Conditions were not ideal for this local 5K. February in Michigan is a solid guarantee for snow coverage on the ground. A bulk of the course was clear as can be, with a small portion of it covered completely in snow.

Conditions were not ideal for this local 5K. In February in Michigan, you are almost always guaranteed two things: Cold temps and snow-covered streets and sidewalks. We got both. I can deal with the cold, but snow and ice on streets and sidewalks...ugh. The route for this race saw plenty of clear streets and sidewalks, but a portion of the path was almost completely covered in snow. To make matters worse, it was snow sucked your feet down into it. Hard to run through, for sure.

Here's what happened: Ahead of that snow-covered section, I was trailing the lead female by seconds.  I had an opportunity to pass her, but held back thinking it was too early to surge forward.

I should have surged forward. Had I done that, I might have been able to keep her behind me. But I hit the snow-covered section and lost a passable distance. Ultimately, she finished ahead of me.

Lesson learned: Don't hold back. If you get the opportunity to make a move...if you feel ready to make that move...do it. Surge forward and see where it takes you. (Life lesson as well, perhaps?)

St. Pat's Day 5K

I've got a bit of a dance going on with two other ladies in my age group. We keep running the same races, and ultimately sharing that top spot on both the podium and in our age group. At this race, it was my turn to be the first female to finish.

With one surging ahead of me and the other staying close behind, I knew I had to run a really smart race. I kept tabs on the girl behind me and set my sights on the girl ahead of me. I slowly increased my speed, reserving as much energy as I could for that surge I knew I'd need. This allowed me to create some distance between myself and the girl behind me, while shortening the space between myself and the girl ahead of me. When that space became nothing more than a step or two, I made my move.

Lesson learned: Run smart, not fast. Fast will be smart when the time is right. Practice patience, and you'll find that time.

Shamrock Shuffle 8K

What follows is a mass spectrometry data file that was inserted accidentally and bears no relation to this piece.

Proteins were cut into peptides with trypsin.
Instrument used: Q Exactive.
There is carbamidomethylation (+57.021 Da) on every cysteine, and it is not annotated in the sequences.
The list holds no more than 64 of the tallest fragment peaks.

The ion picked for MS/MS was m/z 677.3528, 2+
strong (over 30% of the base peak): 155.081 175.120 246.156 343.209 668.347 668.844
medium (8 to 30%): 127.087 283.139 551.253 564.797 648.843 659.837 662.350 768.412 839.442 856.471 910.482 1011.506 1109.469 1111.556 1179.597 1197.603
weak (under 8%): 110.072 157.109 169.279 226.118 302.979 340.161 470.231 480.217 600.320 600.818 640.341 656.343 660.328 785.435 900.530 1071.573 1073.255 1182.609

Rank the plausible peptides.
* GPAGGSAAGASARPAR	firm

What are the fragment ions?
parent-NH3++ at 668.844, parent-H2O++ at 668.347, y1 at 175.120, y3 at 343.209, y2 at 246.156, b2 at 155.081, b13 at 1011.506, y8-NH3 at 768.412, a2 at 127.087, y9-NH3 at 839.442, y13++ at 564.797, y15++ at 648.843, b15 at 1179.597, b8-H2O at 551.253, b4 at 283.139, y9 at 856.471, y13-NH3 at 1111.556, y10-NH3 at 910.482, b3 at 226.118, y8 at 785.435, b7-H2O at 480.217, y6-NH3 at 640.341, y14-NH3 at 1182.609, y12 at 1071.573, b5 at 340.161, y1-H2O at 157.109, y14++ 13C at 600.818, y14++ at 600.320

This was a fun race. A test of my ability to keep up. I ran it with my running buddy, who is much faster than I am when he wants to be. One of the reasons I like running with him: He pushes me. Or, in this case, pulls me along. This race was his way of getting me out of my comfort zone, which he did quite successfully. I pushed myself—hard. And it hurt. But I believed in myself largely because he believed in me, too.

When my clients tell me an exercise felt especially hard, I tell them it's because they can handle it and they're pushing themselves to new levels of strength. I remembered that as I was running this race.

Lesson learned: Trust your training and embrace the suck. Don't shy away from the burn. Embrace it because you can. And you will.

Sarett Spring Stampede

Oh, trails. How I loathe (and love) you. This 5K was my very first trail race. Sure, I've clocked miles (and races) on grass before, but never up and down hills in the woods. Official hiking trails these were! This race was hard. I chased the two girls in my age group I always seem to be dancing with. They ultimately beat me, but that's okay.

Lesson learned: We all have our strengths and weaknesses. My weaknesses are trails. But it's our weaknesses that present the greatest challenges, and taking on those challenges makes us better runners. Work on your weaknesses, don't shy away from them. 

Next race?
Another local 5K in May.

But first, just one week until I kick off marathon training. I am so excited for the Chicago Marathon. Nervous, but excited. Every step I take will be for The Cystic Fibrosis Foundation. If you feel it in your heart to help me find a cure for cystic fibrosis, I would be forever grateful for your donation.